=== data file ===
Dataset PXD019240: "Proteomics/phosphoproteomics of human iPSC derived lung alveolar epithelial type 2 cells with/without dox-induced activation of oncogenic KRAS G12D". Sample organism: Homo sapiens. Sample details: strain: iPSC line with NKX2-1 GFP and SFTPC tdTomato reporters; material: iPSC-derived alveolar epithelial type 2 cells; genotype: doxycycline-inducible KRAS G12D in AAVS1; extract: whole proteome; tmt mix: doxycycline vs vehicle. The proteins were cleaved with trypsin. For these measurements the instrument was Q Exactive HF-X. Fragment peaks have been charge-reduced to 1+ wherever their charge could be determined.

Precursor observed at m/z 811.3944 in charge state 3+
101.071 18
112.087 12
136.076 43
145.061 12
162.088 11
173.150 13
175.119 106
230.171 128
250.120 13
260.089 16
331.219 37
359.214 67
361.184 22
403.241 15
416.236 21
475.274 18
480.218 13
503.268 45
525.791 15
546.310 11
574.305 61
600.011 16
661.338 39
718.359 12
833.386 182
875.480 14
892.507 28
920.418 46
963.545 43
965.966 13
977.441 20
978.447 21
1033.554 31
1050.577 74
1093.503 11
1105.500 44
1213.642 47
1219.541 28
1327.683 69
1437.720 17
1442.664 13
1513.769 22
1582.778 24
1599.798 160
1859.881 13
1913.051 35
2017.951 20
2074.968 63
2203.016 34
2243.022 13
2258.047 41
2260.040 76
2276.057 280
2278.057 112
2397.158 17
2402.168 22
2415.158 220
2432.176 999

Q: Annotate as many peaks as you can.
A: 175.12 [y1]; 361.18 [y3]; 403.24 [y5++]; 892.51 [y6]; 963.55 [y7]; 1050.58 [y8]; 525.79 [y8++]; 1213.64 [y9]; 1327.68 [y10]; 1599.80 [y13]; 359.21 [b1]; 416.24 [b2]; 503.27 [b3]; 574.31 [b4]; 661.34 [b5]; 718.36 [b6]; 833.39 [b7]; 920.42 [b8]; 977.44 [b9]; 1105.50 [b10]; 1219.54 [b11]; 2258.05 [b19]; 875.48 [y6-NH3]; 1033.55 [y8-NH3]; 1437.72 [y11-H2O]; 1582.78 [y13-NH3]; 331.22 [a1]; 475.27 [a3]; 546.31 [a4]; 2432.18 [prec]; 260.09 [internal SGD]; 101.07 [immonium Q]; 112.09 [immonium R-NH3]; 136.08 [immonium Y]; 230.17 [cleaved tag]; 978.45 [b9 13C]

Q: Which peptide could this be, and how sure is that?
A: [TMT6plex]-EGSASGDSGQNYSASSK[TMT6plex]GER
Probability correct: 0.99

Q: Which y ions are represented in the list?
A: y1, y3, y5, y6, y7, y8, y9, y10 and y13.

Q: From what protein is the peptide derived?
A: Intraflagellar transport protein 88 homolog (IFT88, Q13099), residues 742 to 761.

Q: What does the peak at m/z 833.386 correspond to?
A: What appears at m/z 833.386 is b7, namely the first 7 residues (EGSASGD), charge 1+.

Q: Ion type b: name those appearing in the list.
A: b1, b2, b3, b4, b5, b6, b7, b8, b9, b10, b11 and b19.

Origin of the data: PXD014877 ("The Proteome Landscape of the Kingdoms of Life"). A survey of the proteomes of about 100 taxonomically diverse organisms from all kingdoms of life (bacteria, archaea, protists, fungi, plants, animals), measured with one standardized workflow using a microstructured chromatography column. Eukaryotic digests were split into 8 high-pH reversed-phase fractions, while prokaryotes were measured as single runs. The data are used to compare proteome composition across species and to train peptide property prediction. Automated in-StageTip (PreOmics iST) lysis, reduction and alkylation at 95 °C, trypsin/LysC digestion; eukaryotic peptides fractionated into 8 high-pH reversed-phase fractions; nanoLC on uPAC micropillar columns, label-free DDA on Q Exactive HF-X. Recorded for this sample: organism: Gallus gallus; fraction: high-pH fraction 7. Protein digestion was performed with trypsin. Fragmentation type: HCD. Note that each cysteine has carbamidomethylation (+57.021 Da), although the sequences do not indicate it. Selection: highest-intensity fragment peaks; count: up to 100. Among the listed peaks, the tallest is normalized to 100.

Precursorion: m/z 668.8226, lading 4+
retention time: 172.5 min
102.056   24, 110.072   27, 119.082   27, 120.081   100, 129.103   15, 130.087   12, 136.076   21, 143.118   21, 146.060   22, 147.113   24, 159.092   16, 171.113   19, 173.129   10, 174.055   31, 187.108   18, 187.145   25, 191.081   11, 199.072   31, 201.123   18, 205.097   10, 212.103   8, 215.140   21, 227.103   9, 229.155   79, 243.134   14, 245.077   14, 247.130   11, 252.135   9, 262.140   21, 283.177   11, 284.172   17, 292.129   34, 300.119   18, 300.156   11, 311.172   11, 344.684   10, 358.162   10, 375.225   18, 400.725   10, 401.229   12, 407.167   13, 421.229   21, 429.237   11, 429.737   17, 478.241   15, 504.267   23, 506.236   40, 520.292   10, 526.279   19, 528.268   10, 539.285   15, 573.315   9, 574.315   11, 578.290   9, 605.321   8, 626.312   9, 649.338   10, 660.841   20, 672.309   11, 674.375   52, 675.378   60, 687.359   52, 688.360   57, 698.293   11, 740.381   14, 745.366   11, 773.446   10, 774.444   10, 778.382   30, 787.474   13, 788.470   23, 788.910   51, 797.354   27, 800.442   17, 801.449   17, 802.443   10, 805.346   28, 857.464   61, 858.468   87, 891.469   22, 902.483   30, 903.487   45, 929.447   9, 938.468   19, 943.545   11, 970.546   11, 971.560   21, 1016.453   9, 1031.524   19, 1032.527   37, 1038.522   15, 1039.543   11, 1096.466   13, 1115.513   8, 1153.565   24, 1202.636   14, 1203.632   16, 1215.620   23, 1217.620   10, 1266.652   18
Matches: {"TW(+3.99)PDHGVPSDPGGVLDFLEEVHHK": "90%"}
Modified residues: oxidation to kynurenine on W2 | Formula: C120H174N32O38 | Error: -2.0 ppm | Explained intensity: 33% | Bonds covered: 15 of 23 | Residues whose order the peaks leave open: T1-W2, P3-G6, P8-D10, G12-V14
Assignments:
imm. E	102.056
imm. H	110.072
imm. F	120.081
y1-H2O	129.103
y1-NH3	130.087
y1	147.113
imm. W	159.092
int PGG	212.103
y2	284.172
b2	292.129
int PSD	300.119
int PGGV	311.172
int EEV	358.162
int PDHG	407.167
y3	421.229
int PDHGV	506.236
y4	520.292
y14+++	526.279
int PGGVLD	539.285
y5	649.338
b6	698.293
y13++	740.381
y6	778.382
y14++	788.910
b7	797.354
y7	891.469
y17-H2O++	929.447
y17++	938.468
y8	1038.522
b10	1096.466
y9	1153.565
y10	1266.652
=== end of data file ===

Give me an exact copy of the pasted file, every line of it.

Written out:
Dataset PXD019240: "Proteomics/phosphoproteomics of human iPSC derived lung alveolar epithelial type 2 cells with/without dox-induced activation of oncogenic KRAS G12D". Sample organism: Homo sapiens. Sample details: strain: iPSC line with NKX2-1 GFP and SFTPC tdTomato reporters; material: iPSC-derived alveolar epithelial type 2 cells; genotype: doxycycline-inducible KRAS G12D in AAVS1; extract: whole proteome; tmt mix: doxycycline vs vehicle. The proteins were cleaved with trypsin. For these measurements the instrument was Q Exactive HF-X. Fragment peaks have been charge-reduced to 1+ wherever their charge could be determined.

Precursor observed at m/z 811.3944 in charge state 3+
101.071 18
112.087 12
136.076 43
145.061 12
162.088 11
173.150 13
175.119 106
230.171 128
250.120 13
260.089 16
331.219 37
359.214 67
361.184 22
403.241 15
416.236 21
475.274 18
480.218 13
503.268 45
525.791 15
546.310 11
574.305 61
600.011 16
661.338 39
718.359 12
833.386 182
875.480 14
892.507 28
920.418 46
963.545 43
965.966 13
977.441 20
978.447 21
1033.554 31
1050.577 74
1093.503 11
1105.500 44
1213.642 47
1219.541 28
1327.683 69
1437.720 17
1442.664 13
1513.769 22
1582.778 24
1599.798 160
1859.881 13
1913.051 35
2017.951 20
2074.968 63
2203.016 34
2243.022 13
2258.047 41
2260.040 76
2276.057 280
2278.057 112
2397.158 17
2402.168 22
2415.158 220
2432.176 999

Q: Annotate as many peaks as you can.
A: 175.12 [y1]; 361.18 [y3]; 403.24 [y5++]; 892.51 [y6]; 963.55 [y7]; 1050.58 [y8]; 525.79 [y8++]; 1213.64 [y9]; 1327.68 [y10]; 1599.80 [y13]; 359.21 [b1]; 416.24 [b2]; 503.27 [b3]; 574.31 [b4]; 661.34 [b5]; 718.36 [b6]; 833.39 [b7]; 920.42 [b8]; 977.44 [b9]; 1105.50 [b10]; 1219.54 [b11]; 2258.05 [b19]; 875.48 [y6-NH3]; 1033.55 [y8-NH3]; 1437.72 [y11-H2O]; 1582.78 [y13-NH3]; 331.22 [a1]; 475.27 [a3]; 546.31 [a4]; 2432.18 [prec]; 260.09 [internal SGD]; 101.07 [immonium Q]; 112.09 [immonium R-NH3]; 136.08 [immonium Y]; 230.17 [cleaved tag]; 978.45 [b9 13C]

Q: Which peptide could this be, and how sure is that?
A: [TMT6plex]-EGSASGDSGQNYSASSK[TMT6plex]GER
Probability correct: 0.99

Q: Which y ions are represented in the list?
A: y1, y3, y5, y6, y7, y8, y9, y10 and y13.

Q: From what protein is the peptide derived?
A: Intraflagellar transport protein 88 homolog (IFT88, Q13099), residues 742 to 761.

Q: What does the peak at m/z 833.386 correspond to?
A: What appears at m/z 833.386 is b7, namely the first 7 residues (EGSASGD), charge 1+.

Q: Ion type b: name those appearing in the list.
A: b1, b2, b3, b4, b5, b6, b7, b8, b9, b10, b11 and b19.

Origin of the data: PXD014877 ("The Proteome Landscape of the Kingdoms of Life"). A survey of the proteomes of about 100 taxonomically diverse organisms from all kingdoms of life (bacteria, archaea, protists, fungi, plants, animals), measured with one standardized workflow using a microstructured chromatography column. Eukaryotic digests were split into 8 high-pH reversed-phase fractions, while prokaryotes were measured as single runs. The data are used to compare proteome composition across species and to train peptide property prediction. Automated in-StageTip (PreOmics iST) lysis, reduction and alkylation at 95 °C, trypsin/LysC digestion; eukaryotic peptides fractionated into 8 high-pH reversed-phase fractions; nanoLC on uPAC micropillar columns, label-free DDA on Q Exactive HF-X. Recorded for this sample: organism: Gallus gallus; fraction: high-pH fraction 7. Protein digestion was performed with trypsin. Fragmentation type: HCD. Note that each cysteine has carbamidomethylation (+57.021 Da), although the sequences do not indicate it. Selection: highest-intensity fragment peaks; count: up to 100. Among the listed peaks, the tallest is normalized to 100.

Precursorion: m/z 668.8226, lading 4+
retention time: 172.5 min
102.056   24, 110.072   27, 119.082   27, 120.081   100, 129.103   15, 130.087   12, 136.076   21, 143.118   21, 146.060   22, 147.113   24, 159.092   16, 171.113   19, 173.129   10, 174.055   31, 187.108   18, 187.145   25, 191.081   11, 199.072   31, 201.123   18, 205.097   10, 212.103   8, 215.140   21, 227.103   9, 229.155   79, 243.134   14, 245.077   14, 247.130   11, 252.135   9, 262.140   21, 283.177   11, 284.172   17, 292.129   34, 300.119   18, 300.156   11, 311.172   11, 344.684   10, 358.162   10, 375.225   18, 400.725   10, 401.229   12, 407.167   13, 421.229   21, 429.237   11, 429.737   17, 478.241   15, 504.267   23, 506.236   40, 520.292   10, 526.279   19, 528.268   10, 539.285   15, 573.315   9, 574.315   11, 578.290   9, 605.321   8, 626.312   9, 649.338   10, 660.841   20, 672.309   11, 674.375   52, 675.378   60, 687.359   52, 688.360   57, 698.293   11, 740.381   14, 745.366   11, 773.446   10, 774.444   10, 778.382   30, 787.474   13, 788.470   23, 788.910   51, 797.354   27, 800.442   17, 801.449   17, 802.443   10, 805.346   28, 857.464   61, 858.468   87, 891.469   22, 902.483   30, 903.487   45, 929.447   9, 938.468   19, 943.545   11, 970.546   11, 971.560   21, 1016.453   9, 1031.524   19, 1032.527   37, 1038.522   15, 1039.543   11, 1096.466   13, 1115.513   8, 1153.565   24, 1202.636   14, 1203.632   16, 1215.620   23, 1217.620   10, 1266.652   18
Matches: {"TW(+3.99)PDHGVPSDPGGVLDFLEEVHHK": "90%"}
Modified residues: oxidation to kynurenine on W2 | Formula: C120H174N32O38 | Error: -2.0 ppm | Explained intensity: 33% | Bonds covered: 15 of 23 | Residues whose order the peaks leave open: T1-W2, P3-G6, P8-D10, G12-V14
Assignments:
imm. E	102.056
imm. H	110.072
imm. F	120.081
y1-H2O	129.103
y1-NH3	130.087
y1	147.113
imm. W	159.092
int PGG	212.103
y2	284.172
b2	292.129
int PSD	300.119
int PGGV	311.172
int EEV	358.162
int PDHG	407.167
y3	421.229
int PDHGV	506.236
y4	520.292
y14+++	526.279
int PGGVLD	539.285
y5	649.338
b6	698.293
y13++	740.381
y6	778.382
y14++	788.910
b7	797.354
y7	891.469
y17-H2O++	929.447
y17++	938.468
y8	1038.522
b10	1096.466
y9	1153.565
y10	1266.652